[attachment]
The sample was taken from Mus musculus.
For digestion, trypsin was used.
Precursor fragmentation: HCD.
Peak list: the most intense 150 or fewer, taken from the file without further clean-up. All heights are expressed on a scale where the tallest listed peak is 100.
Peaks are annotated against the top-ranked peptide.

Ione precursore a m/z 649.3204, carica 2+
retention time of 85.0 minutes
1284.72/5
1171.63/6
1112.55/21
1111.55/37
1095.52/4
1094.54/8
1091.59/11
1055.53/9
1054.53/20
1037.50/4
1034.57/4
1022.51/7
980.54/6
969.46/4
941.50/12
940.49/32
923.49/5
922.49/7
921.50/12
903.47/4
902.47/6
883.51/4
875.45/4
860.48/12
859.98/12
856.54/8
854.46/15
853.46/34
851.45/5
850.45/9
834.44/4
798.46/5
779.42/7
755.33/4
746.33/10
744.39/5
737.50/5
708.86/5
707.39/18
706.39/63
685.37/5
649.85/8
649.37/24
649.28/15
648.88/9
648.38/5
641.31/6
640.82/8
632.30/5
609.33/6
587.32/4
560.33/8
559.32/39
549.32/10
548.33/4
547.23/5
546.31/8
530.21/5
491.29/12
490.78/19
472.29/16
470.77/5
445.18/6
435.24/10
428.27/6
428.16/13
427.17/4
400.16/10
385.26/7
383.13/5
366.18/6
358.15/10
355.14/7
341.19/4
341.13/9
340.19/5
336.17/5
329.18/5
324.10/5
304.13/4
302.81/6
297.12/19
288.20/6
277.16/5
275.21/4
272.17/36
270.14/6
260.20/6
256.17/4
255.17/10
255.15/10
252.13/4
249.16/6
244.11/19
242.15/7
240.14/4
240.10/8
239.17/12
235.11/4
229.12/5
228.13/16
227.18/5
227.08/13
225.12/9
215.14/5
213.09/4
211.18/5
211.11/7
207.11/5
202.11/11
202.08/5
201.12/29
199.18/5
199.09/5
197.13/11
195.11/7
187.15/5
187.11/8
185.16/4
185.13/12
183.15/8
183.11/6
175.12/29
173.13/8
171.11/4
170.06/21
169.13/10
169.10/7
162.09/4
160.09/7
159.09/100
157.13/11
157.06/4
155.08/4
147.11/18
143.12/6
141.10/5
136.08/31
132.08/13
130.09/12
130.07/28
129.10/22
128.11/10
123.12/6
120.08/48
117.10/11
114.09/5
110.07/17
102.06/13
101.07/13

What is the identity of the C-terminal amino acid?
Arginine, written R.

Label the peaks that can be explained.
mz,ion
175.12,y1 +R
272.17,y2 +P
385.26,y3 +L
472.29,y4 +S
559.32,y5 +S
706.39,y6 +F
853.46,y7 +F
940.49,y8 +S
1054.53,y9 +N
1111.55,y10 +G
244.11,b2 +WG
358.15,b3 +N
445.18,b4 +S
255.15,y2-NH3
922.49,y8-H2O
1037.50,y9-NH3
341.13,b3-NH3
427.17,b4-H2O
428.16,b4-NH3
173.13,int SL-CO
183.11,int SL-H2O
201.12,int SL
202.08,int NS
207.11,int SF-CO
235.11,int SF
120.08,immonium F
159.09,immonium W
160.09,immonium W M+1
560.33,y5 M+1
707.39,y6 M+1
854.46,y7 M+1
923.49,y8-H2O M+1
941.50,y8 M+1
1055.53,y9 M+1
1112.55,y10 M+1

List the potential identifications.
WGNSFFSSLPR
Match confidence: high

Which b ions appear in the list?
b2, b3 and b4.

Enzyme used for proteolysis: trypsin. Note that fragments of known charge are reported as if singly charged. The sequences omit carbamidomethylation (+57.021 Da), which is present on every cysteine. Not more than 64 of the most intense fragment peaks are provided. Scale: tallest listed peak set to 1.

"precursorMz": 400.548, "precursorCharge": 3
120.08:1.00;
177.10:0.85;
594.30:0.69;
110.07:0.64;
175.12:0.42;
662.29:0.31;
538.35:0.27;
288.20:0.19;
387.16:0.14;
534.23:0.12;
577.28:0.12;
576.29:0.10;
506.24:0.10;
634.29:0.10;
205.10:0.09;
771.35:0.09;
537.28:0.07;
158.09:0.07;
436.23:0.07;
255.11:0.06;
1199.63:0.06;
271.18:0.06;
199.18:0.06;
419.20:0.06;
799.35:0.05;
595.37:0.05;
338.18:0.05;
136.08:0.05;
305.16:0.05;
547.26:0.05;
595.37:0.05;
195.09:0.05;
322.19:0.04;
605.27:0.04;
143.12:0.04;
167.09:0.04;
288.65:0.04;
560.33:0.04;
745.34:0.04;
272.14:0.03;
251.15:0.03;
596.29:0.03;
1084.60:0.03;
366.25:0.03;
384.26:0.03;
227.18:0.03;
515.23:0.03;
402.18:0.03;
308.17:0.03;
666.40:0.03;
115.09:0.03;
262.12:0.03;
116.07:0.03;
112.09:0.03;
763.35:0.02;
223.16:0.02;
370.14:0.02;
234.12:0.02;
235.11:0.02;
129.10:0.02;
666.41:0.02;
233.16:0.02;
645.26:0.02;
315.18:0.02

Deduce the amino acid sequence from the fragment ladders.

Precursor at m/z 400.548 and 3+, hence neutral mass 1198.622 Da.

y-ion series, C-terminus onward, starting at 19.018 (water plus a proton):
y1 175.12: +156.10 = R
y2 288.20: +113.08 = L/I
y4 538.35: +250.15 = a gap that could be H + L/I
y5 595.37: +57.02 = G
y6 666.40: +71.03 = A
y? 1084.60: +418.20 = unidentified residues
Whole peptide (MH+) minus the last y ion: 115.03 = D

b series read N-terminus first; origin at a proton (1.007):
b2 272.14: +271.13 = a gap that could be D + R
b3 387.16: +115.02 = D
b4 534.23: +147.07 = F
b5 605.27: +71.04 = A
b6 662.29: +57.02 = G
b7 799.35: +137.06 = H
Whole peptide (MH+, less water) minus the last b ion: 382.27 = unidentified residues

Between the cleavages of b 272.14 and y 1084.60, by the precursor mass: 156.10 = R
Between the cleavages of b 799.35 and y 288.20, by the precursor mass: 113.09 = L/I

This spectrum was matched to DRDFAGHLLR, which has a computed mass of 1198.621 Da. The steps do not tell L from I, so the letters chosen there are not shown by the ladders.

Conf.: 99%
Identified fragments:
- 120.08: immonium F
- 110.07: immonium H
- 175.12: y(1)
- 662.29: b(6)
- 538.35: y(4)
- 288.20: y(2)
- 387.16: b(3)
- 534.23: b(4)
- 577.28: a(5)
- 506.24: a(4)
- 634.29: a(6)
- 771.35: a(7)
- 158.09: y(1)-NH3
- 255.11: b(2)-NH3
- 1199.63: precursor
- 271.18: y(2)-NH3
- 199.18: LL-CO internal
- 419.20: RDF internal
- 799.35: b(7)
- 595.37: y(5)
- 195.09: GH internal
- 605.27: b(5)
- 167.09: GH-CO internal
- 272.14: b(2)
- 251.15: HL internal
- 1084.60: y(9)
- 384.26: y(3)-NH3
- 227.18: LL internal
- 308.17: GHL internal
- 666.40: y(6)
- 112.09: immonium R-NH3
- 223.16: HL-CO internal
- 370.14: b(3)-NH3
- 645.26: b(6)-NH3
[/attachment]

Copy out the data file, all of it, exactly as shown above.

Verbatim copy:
The sample was taken from Mus musculus.
For digestion, trypsin was used.
Precursor fragmentation: HCD.
Peak list: the most intense 150 or fewer, taken from the file without further clean-up. All heights are expressed on a scale where the tallest listed peak is 100.
Peaks are annotated against the top-ranked peptide.

Ione precursore a m/z 649.3204, carica 2+
retention time of 85.0 minutes
1284.72/5
1171.63/6
1112.55/21
1111.55/37
1095.52/4
1094.54/8
1091.59/11
1055.53/9
1054.53/20
1037.50/4
1034.57/4
1022.51/7
980.54/6
969.46/4
941.50/12
940.49/32
923.49/5
922.49/7
921.50/12
903.47/4
902.47/6
883.51/4
875.45/4
860.48/12
859.98/12
856.54/8
854.46/15
853.46/34
851.45/5
850.45/9
834.44/4
798.46/5
779.42/7
755.33/4
746.33/10
744.39/5
737.50/5
708.86/5
707.39/18
706.39/63
685.37/5
649.85/8
649.37/24
649.28/15
648.88/9
648.38/5
641.31/6
640.82/8
632.30/5
609.33/6
587.32/4
560.33/8
559.32/39
549.32/10
548.33/4
547.23/5
546.31/8
530.21/5
491.29/12
490.78/19
472.29/16
470.77/5
445.18/6
435.24/10
428.27/6
428.16/13
427.17/4
400.16/10
385.26/7
383.13/5
366.18/6
358.15/10
355.14/7
341.19/4
341.13/9
340.19/5
336.17/5
329.18/5
324.10/5
304.13/4
302.81/6
297.12/19
288.20/6
277.16/5
275.21/4
272.17/36
270.14/6
260.20/6
256.17/4
255.17/10
255.15/10
252.13/4
249.16/6
244.11/19
242.15/7
240.14/4
240.10/8
239.17/12
235.11/4
229.12/5
228.13/16
227.18/5
227.08/13
225.12/9
215.14/5
213.09/4
211.18/5
211.11/7
207.11/5
202.11/11
202.08/5
201.12/29
199.18/5
199.09/5
197.13/11
195.11/7
187.15/5
187.11/8
185.16/4
185.13/12
183.15/8
183.11/6
175.12/29
173.13/8
171.11/4
170.06/21
169.13/10
169.10/7
162.09/4
160.09/7
159.09/100
157.13/11
157.06/4
155.08/4
147.11/18
143.12/6
141.10/5
136.08/31
132.08/13
130.09/12
130.07/28
129.10/22
128.11/10
123.12/6
120.08/48
117.10/11
114.09/5
110.07/17
102.06/13
101.07/13

What is the identity of the C-terminal amino acid?
Arginine, written R.

Label the peaks that can be explained.
mz,ion
175.12,y1 +R
272.17,y2 +P
385.26,y3 +L
472.29,y4 +S
559.32,y5 +S
706.39,y6 +F
853.46,y7 +F
940.49,y8 +S
1054.53,y9 +N
1111.55,y10 +G
244.11,b2 +WG
358.15,b3 +N
445.18,b4 +S
255.15,y2-NH3
922.49,y8-H2O
1037.50,y9-NH3
341.13,b3-NH3
427.17,b4-H2O
428.16,b4-NH3
173.13,int SL-CO
183.11,int SL-H2O
201.12,int SL
202.08,int NS
207.11,int SF-CO
235.11,int SF
120.08,immonium F
159.09,immonium W
160.09,immonium W M+1
560.33,y5 M+1
707.39,y6 M+1
854.46,y7 M+1
923.49,y8-H2O M+1
941.50,y8 M+1
1055.53,y9 M+1
1112.55,y10 M+1

List the potential identifications.
WGNSFFSSLPR
Match confidence: high

Which b ions appear in the list?
b2, b3 and b4.

Enzyme used for proteolysis: trypsin. Note that fragments of known charge are reported as if singly charged. The sequences omit carbamidomethylation (+57.021 Da), which is present on every cysteine. Not more than 64 of the most intense fragment peaks are provided. Scale: tallest listed peak set to 1.

"precursorMz": 400.548, "precursorCharge": 3
120.08:1.00;
177.10:0.85;
594.30:0.69;
110.07:0.64;
175.12:0.42;
662.29:0.31;
538.35:0.27;
288.20:0.19;
387.16:0.14;
534.23:0.12;
577.28:0.12;
576.29:0.10;
506.24:0.10;
634.29:0.10;
205.10:0.09;
771.35:0.09;
537.28:0.07;
158.09:0.07;
436.23:0.07;
255.11:0.06;
1199.63:0.06;
271.18:0.06;
199.18:0.06;
419.20:0.06;
799.35:0.05;
595.37:0.05;
338.18:0.05;
136.08:0.05;
305.16:0.05;
547.26:0.05;
595.37:0.05;
195.09:0.05;
322.19:0.04;
605.27:0.04;
143.12:0.04;
167.09:0.04;
288.65:0.04;
560.33:0.04;
745.34:0.04;
272.14:0.03;
251.15:0.03;
596.29:0.03;
1084.60:0.03;
366.25:0.03;
384.26:0.03;
227.18:0.03;
515.23:0.03;
402.18:0.03;
308.17:0.03;
666.40:0.03;
115.09:0.03;
262.12:0.03;
116.07:0.03;
112.09:0.03;
763.35:0.02;
223.16:0.02;
370.14:0.02;
234.12:0.02;
235.11:0.02;
129.10:0.02;
666.41:0.02;
233.16:0.02;
645.26:0.02;
315.18:0.02

Deduce the amino acid sequence from the fragment ladders.

Precursor at m/z 400.548 and 3+, hence neutral mass 1198.622 Da.

y-ion series, C-terminus onward, starting at 19.018 (water plus a proton):
y1 175.12: +156.10 = R
y2 288.20: +113.08 = L/I
y4 538.35: +250.15 = a gap that could be H + L/I
y5 595.37: +57.02 = G
y6 666.40: +71.03 = A
y? 1084.60: +418.20 = unidentified residues
Whole peptide (MH+) minus the last y ion: 115.03 = D

b series read N-terminus first; origin at a proton (1.007):
b2 272.14: +271.13 = a gap that could be D + R
b3 387.16: +115.02 = D
b4 534.23: +147.07 = F
b5 605.27: +71.04 = A
b6 662.29: +57.02 = G
b7 799.35: +137.06 = H
Whole peptide (MH+, less water) minus the last b ion: 382.27 = unidentified residues

Between the cleavages of b 272.14 and y 1084.60, by the precursor mass: 156.10 = R
Between the cleavages of b 799.35 and y 288.20, by the precursor mass: 113.09 = L/I

This spectrum was matched to DRDFAGHLLR, which has a computed mass of 1198.621 Da. The steps do not tell L from I, so the letters chosen there are not shown by the ladders.

Conf.: 99%
Identified fragments:
- 120.08: immonium F
- 110.07: immonium H
- 175.12: y(1)
- 662.29: b(6)
- 538.35: y(4)
- 288.20: y(2)
- 387.16: b(3)
- 534.23: b(4)
- 577.28: a(5)
- 506.24: a(4)
- 634.29: a(6)
- 771.35: a(7)
- 158.09: y(1)-NH3
- 255.11: b(2)-NH3
- 1199.63: precursor
- 271.18: y(2)-NH3
- 199.18: LL-CO internal
- 419.20: RDF internal
- 799.35: b(7)
- 595.37: y(5)
- 195.09: GH internal
- 605.27: b(5)
- 167.09: GH-CO internal
- 272.14: b(2)
- 251.15: HL internal
- 1084.60: y(9)
- 384.26: y(3)-NH3
- 227.18: LL internal
- 308.17: GHL internal
- 666.40: y(6)
- 112.09: immonium R-NH3
- 223.16: HL-CO internal
- 370.14: b(3)-NH3
- 645.26: b(6)-NH3